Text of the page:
The strength and vitality of Catholicism — which is a sign of the abiding presence of the Holy Spirit — is that it can change and adapt to its surrounding culture, while at the same time maintaining what is essential and definitive about its identity, that originates from the will of God. As Cardinal Henri de Lubac passionately believed, the Catholic genius is to balance necessary change with eternal continuity.

 

Q: You describe the liturgy as “the wellspring of the life of the Church” and “the authentic starting point of all renewal.” How should we balance continuity and change in the liturgy in ordinary Catholic parishes?

 

Bishop O’Donoghue: “Sacrosanctum Concilium” [The Constitution on the Sacred Liturgy] remains a sound, measured guide to how we cultivate an authentic liturgical life in our parishes. Paragraph 23 deals with the challenge of balancing the retention of “sound tradition” with openness to “legitimate progress.”

 

Applying this principle to the Mass, the Council fathers directed that the use of Latin must be preserved in the Latin-rite Church, balanced with the use of the vernacular.

 

In the light of this, I have recommended to my parishes that Latin should play a regular part in the celebration of the Mass, such as the Gloria, the Credo, Sanctus, Pater Noster, and Agnus Dei. If only this sense of balance had been observed over the past 40 years, we would have avoided the banality, trivialization and secularization of the liturgy that has been all too common in the modern Church.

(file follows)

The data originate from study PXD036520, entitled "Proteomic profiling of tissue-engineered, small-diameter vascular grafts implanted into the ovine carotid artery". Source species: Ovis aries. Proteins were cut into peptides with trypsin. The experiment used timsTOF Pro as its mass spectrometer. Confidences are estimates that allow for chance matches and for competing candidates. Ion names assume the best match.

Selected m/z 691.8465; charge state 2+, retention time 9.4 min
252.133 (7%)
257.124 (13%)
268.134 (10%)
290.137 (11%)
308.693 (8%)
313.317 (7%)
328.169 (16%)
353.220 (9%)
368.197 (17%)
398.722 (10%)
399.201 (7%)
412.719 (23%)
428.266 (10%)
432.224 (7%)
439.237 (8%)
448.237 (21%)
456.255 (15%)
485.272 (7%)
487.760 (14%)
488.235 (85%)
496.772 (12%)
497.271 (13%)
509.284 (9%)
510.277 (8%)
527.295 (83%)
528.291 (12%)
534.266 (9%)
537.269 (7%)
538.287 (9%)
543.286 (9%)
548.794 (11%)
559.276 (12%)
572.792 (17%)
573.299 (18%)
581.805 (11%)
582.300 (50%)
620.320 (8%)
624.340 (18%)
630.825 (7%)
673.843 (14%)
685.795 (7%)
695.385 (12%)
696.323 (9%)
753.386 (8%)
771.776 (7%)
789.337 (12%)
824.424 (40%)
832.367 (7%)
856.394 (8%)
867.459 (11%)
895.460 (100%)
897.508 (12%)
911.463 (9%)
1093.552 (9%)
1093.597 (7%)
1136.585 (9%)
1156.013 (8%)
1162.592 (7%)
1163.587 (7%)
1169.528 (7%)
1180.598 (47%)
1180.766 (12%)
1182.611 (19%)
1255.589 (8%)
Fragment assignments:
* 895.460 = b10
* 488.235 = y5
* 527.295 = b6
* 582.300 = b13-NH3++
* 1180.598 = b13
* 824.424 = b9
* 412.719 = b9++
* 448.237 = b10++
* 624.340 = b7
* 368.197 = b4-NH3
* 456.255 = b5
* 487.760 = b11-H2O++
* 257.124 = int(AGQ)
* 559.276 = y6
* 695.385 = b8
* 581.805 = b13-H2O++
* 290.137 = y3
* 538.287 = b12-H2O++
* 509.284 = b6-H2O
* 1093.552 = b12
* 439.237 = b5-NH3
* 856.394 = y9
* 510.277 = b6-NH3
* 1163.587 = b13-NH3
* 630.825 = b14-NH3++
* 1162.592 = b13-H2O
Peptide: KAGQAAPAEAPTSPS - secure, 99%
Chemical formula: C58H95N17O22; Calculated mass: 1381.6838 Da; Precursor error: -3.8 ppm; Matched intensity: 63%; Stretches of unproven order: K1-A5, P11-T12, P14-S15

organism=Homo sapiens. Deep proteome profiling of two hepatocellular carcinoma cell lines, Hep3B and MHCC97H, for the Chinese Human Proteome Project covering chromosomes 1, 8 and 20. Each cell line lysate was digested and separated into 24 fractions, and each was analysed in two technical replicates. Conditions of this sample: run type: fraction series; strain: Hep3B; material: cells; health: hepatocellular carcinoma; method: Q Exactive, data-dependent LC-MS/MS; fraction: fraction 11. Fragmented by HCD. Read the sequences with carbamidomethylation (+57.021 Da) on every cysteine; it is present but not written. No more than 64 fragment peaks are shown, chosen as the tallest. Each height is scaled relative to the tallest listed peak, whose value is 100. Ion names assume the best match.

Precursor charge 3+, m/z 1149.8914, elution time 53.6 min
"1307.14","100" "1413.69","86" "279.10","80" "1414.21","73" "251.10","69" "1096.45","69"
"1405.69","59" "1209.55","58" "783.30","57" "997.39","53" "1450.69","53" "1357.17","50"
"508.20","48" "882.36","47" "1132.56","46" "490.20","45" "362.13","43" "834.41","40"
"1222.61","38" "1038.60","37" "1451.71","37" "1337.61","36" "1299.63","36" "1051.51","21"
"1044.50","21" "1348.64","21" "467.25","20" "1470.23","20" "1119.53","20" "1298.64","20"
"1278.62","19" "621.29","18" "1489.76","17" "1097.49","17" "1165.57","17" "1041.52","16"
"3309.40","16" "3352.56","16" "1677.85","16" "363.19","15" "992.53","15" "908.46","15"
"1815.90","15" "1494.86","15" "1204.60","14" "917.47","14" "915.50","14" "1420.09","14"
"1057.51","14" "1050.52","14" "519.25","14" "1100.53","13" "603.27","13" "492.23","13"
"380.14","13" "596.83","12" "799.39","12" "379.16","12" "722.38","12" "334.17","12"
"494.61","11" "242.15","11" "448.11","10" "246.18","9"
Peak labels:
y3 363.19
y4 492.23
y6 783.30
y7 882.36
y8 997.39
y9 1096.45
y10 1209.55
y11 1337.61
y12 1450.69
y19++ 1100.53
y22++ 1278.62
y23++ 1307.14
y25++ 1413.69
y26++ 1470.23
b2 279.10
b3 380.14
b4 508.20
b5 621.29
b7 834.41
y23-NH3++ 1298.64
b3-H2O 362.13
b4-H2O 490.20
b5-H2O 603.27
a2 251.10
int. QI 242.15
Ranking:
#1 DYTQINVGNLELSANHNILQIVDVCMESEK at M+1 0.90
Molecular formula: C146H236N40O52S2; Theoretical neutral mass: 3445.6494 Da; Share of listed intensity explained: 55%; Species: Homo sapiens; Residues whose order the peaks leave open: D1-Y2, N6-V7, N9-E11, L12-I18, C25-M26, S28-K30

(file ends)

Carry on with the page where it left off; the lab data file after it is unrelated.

I think it true to say that in our almost frantic search to create meaningful liturgy that speaks to modern men and women, we fell into the trap on occasions of superficiality and novelty. What we need to do now is to understand more deeply man’s search for meaning, which will include the need for the sacred, and the apprehension of the transcendent.

 

Q: While urging Catholics to remain committed to the work of ecumenism, you acknowledge that it sometimes leads to an “urge to gloss over significant differences” between Christians. What should be the practical goal of authentic ecumenism?

 

Bishop O’Donoghue: It’s time we admitted that a wrong type of ecumenism has put a brake on the Catholic Church’s freedom to engage in evangelization and mission in society. It’s as if our fear of offending other Christians has inhibited us from confidently proclaiming the distinctive and defining truths of Catholicism.

 

However, the Council father’s insight that Christian communities outside the Catholic Church contain elements of sanctification and truth — see “Lumen Gentium,” No. 15, and “Unitatis Redintegratio,” No. 3 — provides us with the agenda for authentic ecumenism.

 

Those elements of the Catholic Church that we have in common with non-Catholic churches and ecclesial communities should be the focus of our dialogue, to the mutual enrichment and deeper understanding of both parties. In this way we will be able to explain the full Catholic understanding of doctrine, highlight any distortions that have occurred, and come to a deeper appreciation of the truth ourselves.

 

Our goal should always be to strengthen the imperfect communion that already exists in the hope that non-Catholics will come to see and come to seek the fullness of truth.

 

[…]

About the author

Paul A. Zalonski is from New Haven, CT. He is a member of the Fraternity of Communion and Liberation, a Catholic ecclesial movement, and an Oblate of Saint Benedict. Contact Paul at paulzalonski[at]yahoo.com.
coat of arms

Categories

Archives

Humanities Blog Directory